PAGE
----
Machine Shop Manager

Submitted by James M. Kubasek on Friday, 4/10/2015, at 10:44 AM

I have worked in precision manufacturing since 1982. During that period, I completed an 8000 hour apprenticeship that covered all aspects of metalworking and was recognized by the Commonwealth of  Massachusetts as a certified Tool and Die Maker in 1986. I am also certified by The National Institute of Metalworking Skills in multiple areas of metalworking. In 2001, I became certified by the Commonwealth of Massachusetts as a Chapter 74 vocational instructor in Machine Shop. I have taught many areas of precision metalworking for over 10 years at a local vocational school located in Western Massachusetts. The subjects I taught included Blueprint Reading, Shop Mathematics, Trigonometry, CNC Programming, Employability Skills, Computer Aided Design, Computer Aided Manufacturing, Metal Cutting Theory and Shop Safety as well as honors level pre-engineering CIM classes. My specialties include miniature and sub-miniature machining as well as all areas of CNC milling and Turning. Other areas in which I specialize is the use of Solidworks design software in both education and industry. I have been designing products for industry for over the last 10 years and have helped numerous businesses get new products to market . Examples of that are in use today to help reduce pollution from idling trucks and are used in many states across the United States. Including Maine, Connecticut, and Florida as a few examples. I also am well versed in the area of Computer Integrated Manufacturing and utilizing CAM software as another high tech tool that integrates our CAD designs to allow us the ability to create very complicated programs for our CNC machining center.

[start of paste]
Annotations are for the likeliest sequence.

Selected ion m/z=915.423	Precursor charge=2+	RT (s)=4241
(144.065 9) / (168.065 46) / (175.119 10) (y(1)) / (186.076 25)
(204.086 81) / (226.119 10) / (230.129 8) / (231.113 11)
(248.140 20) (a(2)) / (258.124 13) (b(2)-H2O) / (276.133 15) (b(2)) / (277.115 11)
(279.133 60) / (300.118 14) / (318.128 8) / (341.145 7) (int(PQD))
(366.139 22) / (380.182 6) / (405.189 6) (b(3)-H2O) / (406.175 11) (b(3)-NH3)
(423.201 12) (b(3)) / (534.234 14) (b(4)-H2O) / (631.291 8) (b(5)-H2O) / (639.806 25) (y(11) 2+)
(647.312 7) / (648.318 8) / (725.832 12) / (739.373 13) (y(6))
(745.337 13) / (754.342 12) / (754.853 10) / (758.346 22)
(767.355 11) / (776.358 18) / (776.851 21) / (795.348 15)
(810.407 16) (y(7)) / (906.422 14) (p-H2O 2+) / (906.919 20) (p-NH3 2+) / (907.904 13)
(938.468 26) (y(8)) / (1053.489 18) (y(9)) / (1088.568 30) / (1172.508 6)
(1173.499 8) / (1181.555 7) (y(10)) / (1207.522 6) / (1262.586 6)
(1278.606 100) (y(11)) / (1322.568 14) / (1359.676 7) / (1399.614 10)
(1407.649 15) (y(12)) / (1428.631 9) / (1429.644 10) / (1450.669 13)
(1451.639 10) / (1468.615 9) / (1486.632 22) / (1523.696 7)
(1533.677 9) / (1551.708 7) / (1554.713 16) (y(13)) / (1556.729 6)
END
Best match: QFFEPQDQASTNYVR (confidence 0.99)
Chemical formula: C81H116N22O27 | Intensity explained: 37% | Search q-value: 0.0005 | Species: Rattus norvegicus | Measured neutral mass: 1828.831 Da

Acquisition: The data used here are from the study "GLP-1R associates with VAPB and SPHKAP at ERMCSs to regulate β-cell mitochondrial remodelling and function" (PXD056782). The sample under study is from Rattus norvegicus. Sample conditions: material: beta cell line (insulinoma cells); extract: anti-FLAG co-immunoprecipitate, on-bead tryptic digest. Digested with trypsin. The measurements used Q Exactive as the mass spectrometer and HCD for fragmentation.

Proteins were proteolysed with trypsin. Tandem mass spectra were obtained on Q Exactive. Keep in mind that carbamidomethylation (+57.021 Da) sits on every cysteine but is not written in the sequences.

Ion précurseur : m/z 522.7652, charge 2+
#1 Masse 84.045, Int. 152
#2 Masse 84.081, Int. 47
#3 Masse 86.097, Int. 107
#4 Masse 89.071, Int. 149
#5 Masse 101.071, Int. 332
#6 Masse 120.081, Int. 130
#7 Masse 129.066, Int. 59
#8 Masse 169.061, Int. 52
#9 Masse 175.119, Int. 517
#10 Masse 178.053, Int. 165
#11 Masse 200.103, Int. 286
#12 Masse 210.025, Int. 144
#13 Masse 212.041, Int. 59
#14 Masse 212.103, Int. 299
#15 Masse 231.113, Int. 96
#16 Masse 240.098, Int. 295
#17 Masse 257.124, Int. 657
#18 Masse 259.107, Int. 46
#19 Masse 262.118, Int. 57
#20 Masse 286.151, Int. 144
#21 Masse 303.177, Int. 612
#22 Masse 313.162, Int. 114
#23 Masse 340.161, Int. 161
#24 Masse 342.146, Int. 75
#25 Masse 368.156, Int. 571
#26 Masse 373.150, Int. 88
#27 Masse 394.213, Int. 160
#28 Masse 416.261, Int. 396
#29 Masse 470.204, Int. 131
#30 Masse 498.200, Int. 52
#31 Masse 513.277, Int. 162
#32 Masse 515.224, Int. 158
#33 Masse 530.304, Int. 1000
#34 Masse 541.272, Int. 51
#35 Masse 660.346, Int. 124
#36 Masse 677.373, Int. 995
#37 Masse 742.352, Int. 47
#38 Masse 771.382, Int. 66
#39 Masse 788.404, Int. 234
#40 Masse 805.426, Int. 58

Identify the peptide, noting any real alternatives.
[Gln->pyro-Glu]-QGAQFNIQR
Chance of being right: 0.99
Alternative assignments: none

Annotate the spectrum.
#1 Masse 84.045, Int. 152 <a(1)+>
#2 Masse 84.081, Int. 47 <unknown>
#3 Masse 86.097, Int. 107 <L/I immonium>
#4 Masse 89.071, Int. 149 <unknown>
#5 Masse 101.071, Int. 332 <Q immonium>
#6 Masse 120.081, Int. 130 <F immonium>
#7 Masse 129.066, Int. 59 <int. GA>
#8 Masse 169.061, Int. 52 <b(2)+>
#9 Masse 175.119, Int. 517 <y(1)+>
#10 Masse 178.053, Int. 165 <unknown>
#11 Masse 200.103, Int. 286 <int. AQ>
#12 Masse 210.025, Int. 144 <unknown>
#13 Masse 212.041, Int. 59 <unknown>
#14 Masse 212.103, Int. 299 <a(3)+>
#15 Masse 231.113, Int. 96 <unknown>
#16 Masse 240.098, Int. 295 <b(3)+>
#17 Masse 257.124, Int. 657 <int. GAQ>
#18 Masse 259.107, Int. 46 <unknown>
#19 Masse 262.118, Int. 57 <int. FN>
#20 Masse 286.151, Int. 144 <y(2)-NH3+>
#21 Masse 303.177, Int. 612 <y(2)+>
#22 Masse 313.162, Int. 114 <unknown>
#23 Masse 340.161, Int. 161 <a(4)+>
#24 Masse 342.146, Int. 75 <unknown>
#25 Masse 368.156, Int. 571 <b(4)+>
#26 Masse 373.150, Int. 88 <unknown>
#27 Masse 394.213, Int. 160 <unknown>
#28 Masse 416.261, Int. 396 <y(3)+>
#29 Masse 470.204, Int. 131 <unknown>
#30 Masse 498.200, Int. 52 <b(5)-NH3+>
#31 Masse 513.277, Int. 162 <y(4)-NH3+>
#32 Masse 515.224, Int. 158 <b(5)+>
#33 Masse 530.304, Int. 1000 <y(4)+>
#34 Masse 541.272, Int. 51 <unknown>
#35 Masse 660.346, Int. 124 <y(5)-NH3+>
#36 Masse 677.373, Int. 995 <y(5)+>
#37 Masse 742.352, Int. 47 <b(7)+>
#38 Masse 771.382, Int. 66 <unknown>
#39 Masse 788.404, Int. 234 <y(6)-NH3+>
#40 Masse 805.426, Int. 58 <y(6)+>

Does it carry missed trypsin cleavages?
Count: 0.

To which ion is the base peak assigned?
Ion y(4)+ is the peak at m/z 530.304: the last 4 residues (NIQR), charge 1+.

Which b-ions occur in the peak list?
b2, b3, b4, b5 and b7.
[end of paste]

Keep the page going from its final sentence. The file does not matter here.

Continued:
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Amherst College seal machined on our HAAS TM1P tool room mill.

Terras Irradient

Laser cavity after its first operations.

Laser cavity shown after its first operations.

Laser cavity alternate view.

Laser cavity alternate view

Laser cavity in its finished machined state.

Laser Cavity in its final machined state.

Laser cavities with the covers mounted.

Laser cavities with covers mounted.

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This photo shows our turning capabilities. This image shows a part turned on our jewelers lathe. The dark curved line is a human hair. There is a little post close to the area that is lit. It looks like a small line. That is a piece of brass turned down to a diameter of approximately .001".

Micro turning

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WR-6 to WR-10 Waveguide transitions for Professor Friedman.

Waveguide Transition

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Slide vise for Professor Carter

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Lens Rotator for Professor Hall